allow-surrogacy-for-single-men-mothers-plea-challenges-surrogacy-law

Context

  • Recently, a petition was filed in the High Court of Delhi requesting the exclusion of single men and women, from having a child through surrogacy, and demanding the non-criminalization of commercial surrogacy. 
  •  The petitioner objected to the exclusion of surrogacy under the Assisted Reproductive Technology (Regulatory) Act of 2021 and the Surrogacy (Regulatory) Act of 2021. 
  • The Petitioner argued that the personal decision of a single person about the birth of a baby through surrogacy, i.e., the right of reproductive autonomy is a facet of the right to privacy guaranteed under Article 21 of the Constitution.
  •  Therefore, the right to the privacy of all citizens or individuals to be freed from unjustified state intervention in issues that fundamentally influence the decision to give birth or father a child through surrogacy, should not be restricted.

What is the 2021 Surrogacy (Regulation) Act? 

Regulations: 

  •  Under the Surrogacy Act 2021, widowed or divorced women between the ages of 35 and 45, or couples defined as legally married women and men, who suffer from any medical conditions that prevent them from having a baby of their own, are eligible for availing surrogacy. 
  • Commercial surrogacy is banned with a jail term for 10 years and fine up to 100,000 rupees. 
  • The law only allows altruistic surrogacy, where no money exchange takes place, and the surrogate is genetically associated with thechild 

Challenges

Exploitation of surrogate mothers and children: Some may argue that the state must stop the exploitation of poor women through surrogacy and protect the right to have children. However, the current Act fails to balance these two interests.  

Reinforces Patriarchal Norms: The Act reinforces traditional patriarchal norms of our society that attributes no economic value to women`s work and, directly affects the fundamental rights of the women to reproduce under Article 21 of the constitution.  

Denies Legitimate income to Surrogates: Banning commercial surrogacy also denies a legitimate source of income of the surrogates, further limiting the number of women willingly to surrogate.  Overall, this step indirectly denies children to the couples choosing to embrace parenthood.  

Emotional Complications: In an altruistic surrogacy, a friend or relative as a surrogate mother may lead to emotional complications not only for the intending parents but also for the surrogate child as there is a great deal of risking the relationship in the course of surrogacy period and post birth.  Altruistic surrogacy also limits the couple's choices intended when choosing a surrogate mother. Because few relatives are willing to go through the process. 

No third party involvement: There is no third party involvement in altruistic surrogacy. The involvement of a third party ensures that the target couple will bear and support  medical and other costs during the surrogacy process.  Overall, having a third party helps both the intended couple and the surrogate to navigate  the complex process. This may not be possible in the case of altruistic surrogacy.

What is surrogacy? 

 Surrogacy is an arrangement in which a woman (surrogate) agrees to carry and give birth to a child on behalf of another person or couple (intended parent).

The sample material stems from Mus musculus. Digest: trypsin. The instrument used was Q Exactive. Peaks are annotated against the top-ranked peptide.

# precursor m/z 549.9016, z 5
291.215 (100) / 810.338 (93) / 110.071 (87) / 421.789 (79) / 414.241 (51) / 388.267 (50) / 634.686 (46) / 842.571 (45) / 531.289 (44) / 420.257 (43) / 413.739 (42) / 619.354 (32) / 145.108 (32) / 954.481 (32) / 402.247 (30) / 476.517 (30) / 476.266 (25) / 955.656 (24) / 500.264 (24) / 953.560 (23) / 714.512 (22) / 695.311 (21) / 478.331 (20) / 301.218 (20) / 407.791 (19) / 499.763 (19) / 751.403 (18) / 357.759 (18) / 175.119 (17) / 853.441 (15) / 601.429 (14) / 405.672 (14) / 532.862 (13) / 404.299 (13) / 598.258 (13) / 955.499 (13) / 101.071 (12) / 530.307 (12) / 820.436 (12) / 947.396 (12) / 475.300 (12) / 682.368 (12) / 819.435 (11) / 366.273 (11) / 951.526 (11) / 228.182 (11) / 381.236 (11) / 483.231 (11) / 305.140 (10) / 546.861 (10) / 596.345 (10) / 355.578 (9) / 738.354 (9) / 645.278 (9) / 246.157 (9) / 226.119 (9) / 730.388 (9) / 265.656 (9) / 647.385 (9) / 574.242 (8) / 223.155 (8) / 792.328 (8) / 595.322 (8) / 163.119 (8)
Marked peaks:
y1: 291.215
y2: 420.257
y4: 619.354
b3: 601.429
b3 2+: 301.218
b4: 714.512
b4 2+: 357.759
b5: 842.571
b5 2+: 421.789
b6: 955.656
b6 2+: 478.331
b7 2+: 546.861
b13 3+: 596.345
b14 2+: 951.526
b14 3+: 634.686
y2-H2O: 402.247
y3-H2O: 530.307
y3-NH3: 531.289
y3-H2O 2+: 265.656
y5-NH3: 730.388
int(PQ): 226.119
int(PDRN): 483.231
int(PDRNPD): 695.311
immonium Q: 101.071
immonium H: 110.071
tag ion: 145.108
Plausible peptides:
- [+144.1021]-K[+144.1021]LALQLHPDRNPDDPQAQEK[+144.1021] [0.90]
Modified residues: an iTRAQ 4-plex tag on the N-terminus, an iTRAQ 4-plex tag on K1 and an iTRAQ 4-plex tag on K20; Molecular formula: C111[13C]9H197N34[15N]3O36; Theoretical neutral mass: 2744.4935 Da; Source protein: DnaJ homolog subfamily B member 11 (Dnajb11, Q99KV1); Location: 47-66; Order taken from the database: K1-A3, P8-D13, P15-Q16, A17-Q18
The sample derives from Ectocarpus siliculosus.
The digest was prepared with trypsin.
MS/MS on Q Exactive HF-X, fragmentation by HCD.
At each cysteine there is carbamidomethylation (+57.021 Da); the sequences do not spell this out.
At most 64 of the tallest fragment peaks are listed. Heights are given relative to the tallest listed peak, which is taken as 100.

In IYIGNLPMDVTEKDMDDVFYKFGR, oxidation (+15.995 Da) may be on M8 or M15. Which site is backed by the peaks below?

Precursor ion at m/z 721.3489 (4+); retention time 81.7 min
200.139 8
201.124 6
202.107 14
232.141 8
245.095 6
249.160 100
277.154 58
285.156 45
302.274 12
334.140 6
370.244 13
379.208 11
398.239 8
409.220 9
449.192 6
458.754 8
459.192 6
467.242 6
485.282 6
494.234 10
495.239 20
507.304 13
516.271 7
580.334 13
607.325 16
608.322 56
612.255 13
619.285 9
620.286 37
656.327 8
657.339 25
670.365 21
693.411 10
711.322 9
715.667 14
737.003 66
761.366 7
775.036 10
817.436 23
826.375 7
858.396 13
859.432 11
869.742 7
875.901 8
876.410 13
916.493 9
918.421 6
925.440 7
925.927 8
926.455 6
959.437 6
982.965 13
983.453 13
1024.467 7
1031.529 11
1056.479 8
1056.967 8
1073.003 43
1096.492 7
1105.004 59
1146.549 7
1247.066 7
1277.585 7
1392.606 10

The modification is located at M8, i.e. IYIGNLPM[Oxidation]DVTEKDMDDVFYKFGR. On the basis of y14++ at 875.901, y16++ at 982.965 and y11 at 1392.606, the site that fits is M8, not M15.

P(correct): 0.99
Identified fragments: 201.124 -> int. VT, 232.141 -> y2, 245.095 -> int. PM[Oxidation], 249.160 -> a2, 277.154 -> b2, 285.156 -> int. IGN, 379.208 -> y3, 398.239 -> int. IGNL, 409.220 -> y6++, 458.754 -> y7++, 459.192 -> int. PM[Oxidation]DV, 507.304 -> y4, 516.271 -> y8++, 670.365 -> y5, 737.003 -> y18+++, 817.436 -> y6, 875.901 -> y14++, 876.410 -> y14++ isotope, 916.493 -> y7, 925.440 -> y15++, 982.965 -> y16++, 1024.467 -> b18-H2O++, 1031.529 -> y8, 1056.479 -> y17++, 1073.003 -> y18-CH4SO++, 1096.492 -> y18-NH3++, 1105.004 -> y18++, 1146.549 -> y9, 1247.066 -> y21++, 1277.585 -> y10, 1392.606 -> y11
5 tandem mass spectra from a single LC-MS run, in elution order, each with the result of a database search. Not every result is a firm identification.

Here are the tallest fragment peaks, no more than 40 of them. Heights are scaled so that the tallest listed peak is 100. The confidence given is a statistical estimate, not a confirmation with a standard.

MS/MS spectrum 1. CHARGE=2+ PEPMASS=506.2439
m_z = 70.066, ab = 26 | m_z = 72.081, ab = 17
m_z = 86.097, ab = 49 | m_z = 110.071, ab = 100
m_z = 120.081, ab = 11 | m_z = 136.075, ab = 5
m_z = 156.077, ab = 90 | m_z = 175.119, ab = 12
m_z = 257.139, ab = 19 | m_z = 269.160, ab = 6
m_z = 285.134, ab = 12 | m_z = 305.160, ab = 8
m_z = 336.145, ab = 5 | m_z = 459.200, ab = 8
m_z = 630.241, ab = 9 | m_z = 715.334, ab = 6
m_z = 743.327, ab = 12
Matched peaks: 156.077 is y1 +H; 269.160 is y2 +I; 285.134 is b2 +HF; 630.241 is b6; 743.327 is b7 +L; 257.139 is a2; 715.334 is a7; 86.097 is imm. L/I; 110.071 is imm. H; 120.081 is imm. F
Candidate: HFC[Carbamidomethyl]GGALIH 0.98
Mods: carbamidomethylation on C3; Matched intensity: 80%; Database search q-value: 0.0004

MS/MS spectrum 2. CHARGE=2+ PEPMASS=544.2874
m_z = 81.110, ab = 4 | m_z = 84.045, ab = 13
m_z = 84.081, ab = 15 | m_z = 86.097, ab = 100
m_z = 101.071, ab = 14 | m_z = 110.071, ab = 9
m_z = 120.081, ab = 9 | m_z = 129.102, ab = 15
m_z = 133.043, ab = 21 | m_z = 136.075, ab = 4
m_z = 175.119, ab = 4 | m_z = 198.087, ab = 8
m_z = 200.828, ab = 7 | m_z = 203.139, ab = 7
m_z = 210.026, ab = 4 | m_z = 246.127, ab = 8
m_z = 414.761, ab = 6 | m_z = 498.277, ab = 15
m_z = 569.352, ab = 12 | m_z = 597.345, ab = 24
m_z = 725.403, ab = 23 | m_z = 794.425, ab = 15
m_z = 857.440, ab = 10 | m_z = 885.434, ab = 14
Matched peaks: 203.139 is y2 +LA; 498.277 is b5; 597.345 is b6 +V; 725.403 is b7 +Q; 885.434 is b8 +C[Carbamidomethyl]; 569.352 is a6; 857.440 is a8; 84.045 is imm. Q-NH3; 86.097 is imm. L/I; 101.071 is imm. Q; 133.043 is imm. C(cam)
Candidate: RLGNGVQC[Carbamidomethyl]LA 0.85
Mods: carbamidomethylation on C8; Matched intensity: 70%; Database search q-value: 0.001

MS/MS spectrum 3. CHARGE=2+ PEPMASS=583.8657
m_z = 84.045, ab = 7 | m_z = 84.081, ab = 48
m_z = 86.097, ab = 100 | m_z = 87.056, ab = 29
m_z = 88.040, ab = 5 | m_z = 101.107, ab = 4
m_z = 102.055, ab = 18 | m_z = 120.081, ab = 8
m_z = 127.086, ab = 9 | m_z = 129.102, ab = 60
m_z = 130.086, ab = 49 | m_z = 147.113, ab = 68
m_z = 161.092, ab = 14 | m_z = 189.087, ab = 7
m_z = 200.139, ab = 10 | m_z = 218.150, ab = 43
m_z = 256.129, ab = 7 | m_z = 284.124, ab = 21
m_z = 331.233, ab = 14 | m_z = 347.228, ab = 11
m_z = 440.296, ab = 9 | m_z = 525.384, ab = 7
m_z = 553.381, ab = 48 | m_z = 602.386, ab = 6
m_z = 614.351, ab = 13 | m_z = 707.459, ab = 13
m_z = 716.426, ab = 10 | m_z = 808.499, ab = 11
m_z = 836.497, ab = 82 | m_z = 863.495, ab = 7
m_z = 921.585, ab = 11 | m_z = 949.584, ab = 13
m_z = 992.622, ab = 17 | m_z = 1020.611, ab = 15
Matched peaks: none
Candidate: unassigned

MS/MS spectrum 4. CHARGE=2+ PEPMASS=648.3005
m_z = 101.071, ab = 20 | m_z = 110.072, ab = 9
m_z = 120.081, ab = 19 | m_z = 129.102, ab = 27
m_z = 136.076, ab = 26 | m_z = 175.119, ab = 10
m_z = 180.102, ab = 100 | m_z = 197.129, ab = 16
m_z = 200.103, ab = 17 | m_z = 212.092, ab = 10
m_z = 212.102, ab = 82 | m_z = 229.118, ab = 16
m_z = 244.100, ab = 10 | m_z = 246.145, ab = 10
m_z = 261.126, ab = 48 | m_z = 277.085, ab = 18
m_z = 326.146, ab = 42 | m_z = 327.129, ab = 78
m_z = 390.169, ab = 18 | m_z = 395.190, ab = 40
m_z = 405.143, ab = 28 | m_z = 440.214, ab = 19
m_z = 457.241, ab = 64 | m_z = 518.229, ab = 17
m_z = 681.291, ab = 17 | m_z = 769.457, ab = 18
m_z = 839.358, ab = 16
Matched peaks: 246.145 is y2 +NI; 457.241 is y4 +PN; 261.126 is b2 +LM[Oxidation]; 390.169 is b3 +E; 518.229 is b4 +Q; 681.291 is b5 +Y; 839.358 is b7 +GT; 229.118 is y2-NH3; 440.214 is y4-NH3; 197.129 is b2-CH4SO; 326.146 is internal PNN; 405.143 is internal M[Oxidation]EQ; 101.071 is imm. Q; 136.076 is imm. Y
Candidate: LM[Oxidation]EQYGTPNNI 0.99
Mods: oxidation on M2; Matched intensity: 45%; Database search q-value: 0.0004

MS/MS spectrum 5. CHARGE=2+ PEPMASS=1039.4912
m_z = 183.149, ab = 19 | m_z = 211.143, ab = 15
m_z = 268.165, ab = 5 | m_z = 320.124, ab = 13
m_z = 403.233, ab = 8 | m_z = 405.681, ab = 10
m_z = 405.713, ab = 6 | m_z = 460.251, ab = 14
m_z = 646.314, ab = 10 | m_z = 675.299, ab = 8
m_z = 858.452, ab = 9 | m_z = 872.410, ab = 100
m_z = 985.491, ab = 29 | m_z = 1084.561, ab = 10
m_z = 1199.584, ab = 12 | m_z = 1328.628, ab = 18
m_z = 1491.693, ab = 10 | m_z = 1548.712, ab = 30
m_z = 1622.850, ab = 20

A surrogate mother sometimes referred to as a gestational carrier, is a woman who conceives, carries, and gives birth to a child for another person or couple (intended parent). 

Altruistic surrogacy: 

 It does not include financial compensation to the surrogate mother other than  medical expenses and insurance coverage during  pregnancy. 

Commercial surrogacy: 

 This includes surrogacy or  related procedures performed for  monetary gains or rewards (cash or in-kind) beyond the scope of basic medical expenses and insurance.

What is Assisted Reproductive Technology(ART)? 

ART is used to treat infertility. This includes fertility treatments that treat both female eggs and male sperm. It works by removing eggs from a woman's body and mixing them with sperm to make an embryo. The embryo is then reinserted into the female body.  In vitro fertilization (IVF) is the most common and effective form of ART.  ART procedures may use donor eggs, donor sperm, or previously frozen embryos. It can also be a replacement carrier. 

Law: 

  •  The 2021 Assisted Reproductive Technology Act (ART) Regulation provides a system for implementation of the law on surrogacy through the establishment of the National Assisted Reproductive Technology and Surrogacy Board.  
  • The law aims to regulate and supervise ART clinics and assisted reproductive technology banks, prevent abuse and ensure safe and ethical practice of ART services. 

Shortcomings-: 

 Exclusion of unmarried and heterosexual couples: 

  • The Act excludes unmarried men, divorced men, widowed men, unmarried yet cohabiting heterosexual couples, trans persons and homosexual couples (whether married or cohabiting) from availing ART services.
  • This exclusion is relevant because the surrogacy law also excludes the above individuals from resorting to surrogacy as a method of reproduction. 

Reduce reproductive options: 

  •  The law is also limited to commissioning couples who are infertile- who were unable to become pregnant one year after unprotected sexual intercourse. 
  • As such, it has limited  application and significantly reduces  reproductive choices of those excluded.  

Unregulated price: 

  •  The price of the service is not regulated. This can certainly be fixed with a few simple steps. 

Way Forward

  • India is one of the main centers of these practices, and the law is certainly a step in the right direction.
  • However, dynamic oversight is needed to keep the law  up to the rapidly evolving technology, moral demands, and social changes.